Editorial: Healing the pain

Sad woman sitting on dark home corridor floor.
The mental health crisis persists during the COVID-19 pandemic, but not all New Yorkers are suffering at the same rate, according to a new study from the New York State Health Association.

Almost every New Yorker is suffering an emotional toll during the COVID-19 pandemic, but the suffering is not equal for everyone.
A report released Monday by the New York State Health Foundation stated the obvious about a precipitous rise, across the board, in anxiety and depression among New Yorkers from every walk of life. The level of mental stress, however, was disproportionately higher among Black and Latino communities.
The report revealed yet another layer of inequality in New York during a period in our history when so much long-ignored societal injustice has surfaced. New York has been, in spirit, a state that says it believes in equal justice for all, yet the track record falls far short of reaching that objective.
That inequality is why, when the COVID-19 pandemic hit New York hardest last March and April, Black and Latino communities suffered the worst illnesses and losses. Communities of color have perennially lacked the health care resources needed to help all stay healthy and well, and the massive death toll was a direct result of that ignorance.
That inequality is why, following the horrific murder of George Floyd at the hands of Minneapolis police officers, New Yorkers took to the streets in protest against racial injustice. Communities of color have been perennially subjected to police abuses and systemic racism which blocked advancement and the ability of all New Yorkers, regardless of color, to live in safety and freedom.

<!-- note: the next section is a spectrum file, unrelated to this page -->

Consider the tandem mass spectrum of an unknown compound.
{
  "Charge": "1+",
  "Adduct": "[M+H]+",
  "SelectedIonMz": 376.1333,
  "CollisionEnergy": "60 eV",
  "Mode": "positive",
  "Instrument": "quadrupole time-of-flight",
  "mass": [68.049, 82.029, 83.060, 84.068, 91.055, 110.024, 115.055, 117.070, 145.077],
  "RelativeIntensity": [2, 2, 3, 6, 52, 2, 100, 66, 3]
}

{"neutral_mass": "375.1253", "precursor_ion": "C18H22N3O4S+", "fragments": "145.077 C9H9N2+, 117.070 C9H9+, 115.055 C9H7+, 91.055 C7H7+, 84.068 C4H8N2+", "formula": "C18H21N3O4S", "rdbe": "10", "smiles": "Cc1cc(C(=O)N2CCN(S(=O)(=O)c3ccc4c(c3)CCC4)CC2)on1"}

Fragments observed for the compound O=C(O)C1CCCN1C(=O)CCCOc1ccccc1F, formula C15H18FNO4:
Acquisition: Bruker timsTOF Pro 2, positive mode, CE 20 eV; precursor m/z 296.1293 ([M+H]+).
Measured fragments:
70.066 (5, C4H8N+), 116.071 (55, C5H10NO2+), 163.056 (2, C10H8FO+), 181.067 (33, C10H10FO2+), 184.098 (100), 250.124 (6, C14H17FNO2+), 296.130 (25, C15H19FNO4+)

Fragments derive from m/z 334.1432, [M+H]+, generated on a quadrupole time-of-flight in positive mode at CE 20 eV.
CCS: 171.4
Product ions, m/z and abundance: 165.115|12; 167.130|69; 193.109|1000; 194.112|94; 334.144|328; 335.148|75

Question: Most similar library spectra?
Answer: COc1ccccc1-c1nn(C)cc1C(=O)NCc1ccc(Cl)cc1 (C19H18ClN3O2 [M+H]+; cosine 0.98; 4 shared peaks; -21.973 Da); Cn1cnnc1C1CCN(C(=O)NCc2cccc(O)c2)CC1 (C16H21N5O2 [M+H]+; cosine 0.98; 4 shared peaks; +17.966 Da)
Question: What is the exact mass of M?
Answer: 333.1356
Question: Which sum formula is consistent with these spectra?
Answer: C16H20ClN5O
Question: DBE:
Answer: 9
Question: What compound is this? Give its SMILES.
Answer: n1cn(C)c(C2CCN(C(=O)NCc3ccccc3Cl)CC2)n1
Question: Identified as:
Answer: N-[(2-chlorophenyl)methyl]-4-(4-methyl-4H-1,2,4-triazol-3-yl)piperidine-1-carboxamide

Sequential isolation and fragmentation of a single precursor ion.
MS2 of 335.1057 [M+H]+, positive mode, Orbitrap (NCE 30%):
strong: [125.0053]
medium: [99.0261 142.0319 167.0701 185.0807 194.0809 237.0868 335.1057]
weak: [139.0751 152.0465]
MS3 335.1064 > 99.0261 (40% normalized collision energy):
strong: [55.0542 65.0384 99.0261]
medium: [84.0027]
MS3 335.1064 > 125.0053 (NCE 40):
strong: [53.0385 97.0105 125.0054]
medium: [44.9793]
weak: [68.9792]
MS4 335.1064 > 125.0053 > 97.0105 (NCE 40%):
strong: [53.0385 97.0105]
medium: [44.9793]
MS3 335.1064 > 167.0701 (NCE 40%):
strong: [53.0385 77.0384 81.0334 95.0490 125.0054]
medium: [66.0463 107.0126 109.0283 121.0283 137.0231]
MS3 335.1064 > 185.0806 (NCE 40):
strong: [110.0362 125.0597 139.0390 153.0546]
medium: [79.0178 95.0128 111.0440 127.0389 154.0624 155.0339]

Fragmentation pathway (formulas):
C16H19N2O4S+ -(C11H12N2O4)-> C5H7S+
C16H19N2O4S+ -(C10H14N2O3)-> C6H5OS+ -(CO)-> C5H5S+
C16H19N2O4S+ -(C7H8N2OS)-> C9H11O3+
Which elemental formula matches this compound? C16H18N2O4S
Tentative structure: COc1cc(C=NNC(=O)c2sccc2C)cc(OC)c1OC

The mental health gap in New York City, despite recent efforts to close it, has grown at the worst possible time. Yet there is a path toward closing it.
When COVID-19 tests began ramping up, the city and state worked to establish hubs in communities of color. The same has held true with the COVID-19 vaccine, as churches, community organizations and public housing complexes are being equipped with vaccination hubs to bring the “shot of hope” directly to those who need it the most.
Now the city and state must work together to do the same for addressing the mental health needs of all New Yorkers, especially Black and Latino residents, during the pandemic. They must work with mental health professionals, medical systems and the same partners involved in COVID-19 testing and vaccination to create a localized network bringing counselors directly to where they are needed.
We must remedy this and other painful inequalities as we move forward in building a post-pandemic New York.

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